SPRING HILL — Debbye Warrell, the librarian at Challenger K-8 School of Science and Mathematics, didn't look like herself as she welcomed a second-grade class into her media center.
The pulled-back white hair and long, blue-and-white ruffled dress made her look more like Martha Washington, who had come by to greet the children.
Warrell's costume was her way of introducing students to this year's American history and civics theme: "U.S. Presidents, Men Who Dared to Dream."
In past years, Warrell has supported classroom teachers with various media center themes: the space program, folktale fantasy legends, wild animals and jungles, and pirates.
"I like to bring books to life," Warrell said.
In an effort to focus on the new Common Core State Standards for schools, Challenger is offering a new special focus — Civics in Action, or CIA — housed in a room off the media center.
"We thought it was time to bring in civics and social studies," Warrell said.
The room is guarded by Uncle Sam.
Warrell spent most of her summer redoing the decor in the media center, taking only three vacation days.
"I really, really like my job," she said.
She had help from parent volunteers, including Cindy and Tom Sierak, whose son previously attended the school. Tom Sierak, a professional artist, created a wall-size depiction of the first moonwalk in a corner of the media center, with a focus on President John F. Kennedy.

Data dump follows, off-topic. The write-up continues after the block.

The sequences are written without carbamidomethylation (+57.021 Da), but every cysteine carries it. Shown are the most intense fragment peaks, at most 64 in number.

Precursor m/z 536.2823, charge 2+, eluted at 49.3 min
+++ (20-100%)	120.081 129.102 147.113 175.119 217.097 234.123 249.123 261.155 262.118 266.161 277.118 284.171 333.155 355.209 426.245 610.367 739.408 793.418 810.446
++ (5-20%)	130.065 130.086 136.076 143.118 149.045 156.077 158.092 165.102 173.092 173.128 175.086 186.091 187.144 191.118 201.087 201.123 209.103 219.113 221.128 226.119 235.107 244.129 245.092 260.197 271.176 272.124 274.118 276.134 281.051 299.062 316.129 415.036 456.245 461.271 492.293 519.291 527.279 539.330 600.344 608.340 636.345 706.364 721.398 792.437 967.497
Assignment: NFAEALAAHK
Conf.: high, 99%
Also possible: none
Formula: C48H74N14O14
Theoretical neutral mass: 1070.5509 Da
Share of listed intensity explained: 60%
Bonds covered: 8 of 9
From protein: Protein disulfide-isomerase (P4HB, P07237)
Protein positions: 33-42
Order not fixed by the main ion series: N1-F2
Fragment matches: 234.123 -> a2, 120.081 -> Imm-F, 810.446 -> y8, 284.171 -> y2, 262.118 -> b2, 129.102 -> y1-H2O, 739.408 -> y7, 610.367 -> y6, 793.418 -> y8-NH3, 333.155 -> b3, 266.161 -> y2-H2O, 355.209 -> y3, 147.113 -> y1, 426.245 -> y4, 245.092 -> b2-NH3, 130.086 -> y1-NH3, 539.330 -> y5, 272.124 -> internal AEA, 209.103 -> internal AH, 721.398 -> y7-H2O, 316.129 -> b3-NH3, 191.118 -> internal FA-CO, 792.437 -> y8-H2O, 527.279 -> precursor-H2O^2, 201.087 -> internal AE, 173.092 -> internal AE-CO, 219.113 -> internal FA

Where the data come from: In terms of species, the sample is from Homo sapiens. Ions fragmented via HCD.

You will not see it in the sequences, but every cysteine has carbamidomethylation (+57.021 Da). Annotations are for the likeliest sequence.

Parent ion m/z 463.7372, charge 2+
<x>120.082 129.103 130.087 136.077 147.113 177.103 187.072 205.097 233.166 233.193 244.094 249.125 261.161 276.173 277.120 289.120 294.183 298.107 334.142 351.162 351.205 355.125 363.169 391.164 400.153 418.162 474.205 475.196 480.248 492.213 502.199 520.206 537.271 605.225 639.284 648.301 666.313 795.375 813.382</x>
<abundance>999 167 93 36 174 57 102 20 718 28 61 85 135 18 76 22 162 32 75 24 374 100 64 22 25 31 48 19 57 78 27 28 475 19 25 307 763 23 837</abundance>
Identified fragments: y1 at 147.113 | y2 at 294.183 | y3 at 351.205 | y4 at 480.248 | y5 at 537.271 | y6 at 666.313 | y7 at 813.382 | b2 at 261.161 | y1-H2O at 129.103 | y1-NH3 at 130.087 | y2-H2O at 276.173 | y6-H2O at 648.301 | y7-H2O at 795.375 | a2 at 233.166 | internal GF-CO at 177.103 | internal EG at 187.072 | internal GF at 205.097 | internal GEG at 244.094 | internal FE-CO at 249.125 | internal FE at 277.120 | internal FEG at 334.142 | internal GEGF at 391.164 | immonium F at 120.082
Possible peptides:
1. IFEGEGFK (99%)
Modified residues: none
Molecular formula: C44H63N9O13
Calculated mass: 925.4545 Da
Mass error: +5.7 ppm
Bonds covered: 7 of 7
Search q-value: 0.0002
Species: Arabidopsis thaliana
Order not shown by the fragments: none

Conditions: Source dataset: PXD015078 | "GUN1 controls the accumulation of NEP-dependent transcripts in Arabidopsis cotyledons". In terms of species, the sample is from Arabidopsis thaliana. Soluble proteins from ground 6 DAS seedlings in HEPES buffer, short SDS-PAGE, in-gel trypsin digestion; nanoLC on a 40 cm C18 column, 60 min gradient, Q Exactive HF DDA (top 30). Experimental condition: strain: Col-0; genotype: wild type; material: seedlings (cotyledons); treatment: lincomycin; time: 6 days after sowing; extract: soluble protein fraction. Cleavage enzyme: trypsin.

In another area, Cindy Sierak helped Warrell put together a replica of how a sitting room might have looked in George Washington's Mount Vernon home. There are two old-fashioned rocking chairs and a table with old books on it.
The room has a faux fireplace, and the windows behind the area were painted to look as if the Potomac River is flowing along just beyond the walls. A needlepoint rug, made by Warrell's great-grandmother, is on the floor. The sitting area is chained off to give it the look of a museum.
Warrell showed the second-graders an old wallet, an iron, a butter press, a cabbage cutting board and a coleslaw jar in the Washington display. Interested in the way she looked, one of the students called out: "Were you alive when he was alive?"
Hesitating only a moment, Warrell answered, "Yes, as Martha Washington."
Another corner was dedicated to President Teddy Roosevelt. Warrell has busts of him and Franklin D. Roosevelt, but is focusing this year on the earlier president, in particular his establishment of the National Park System. The walls were painted with trees for a forest-like effect.
The fourth president upon whom Warrell will focus this year is Abraham Lincoln. That area is in the back of the media center and is not quite finished. It will include a log cabin. Warrell has a butter churn there now. She will talk about the Civil War and the Emancipation Proclamation.
After walking through the displays, the second-graders had already learned things about the highlighted presidents.
"One of our presidents was part of our astronaut program," said Mariah Perez, 7, referring to Kennedy.
Mariah also was impressed with Warrell's dress and all the old items.
"I really like old-fashioned stuff," she said.
Christian Cromer, 7, said, "I didn't know that George Washington had a lake (Potomac River) right behind his house. I learned that John Kennedy died while he was in office."
Christian was also impressed with Warrell's Martha Washington costume.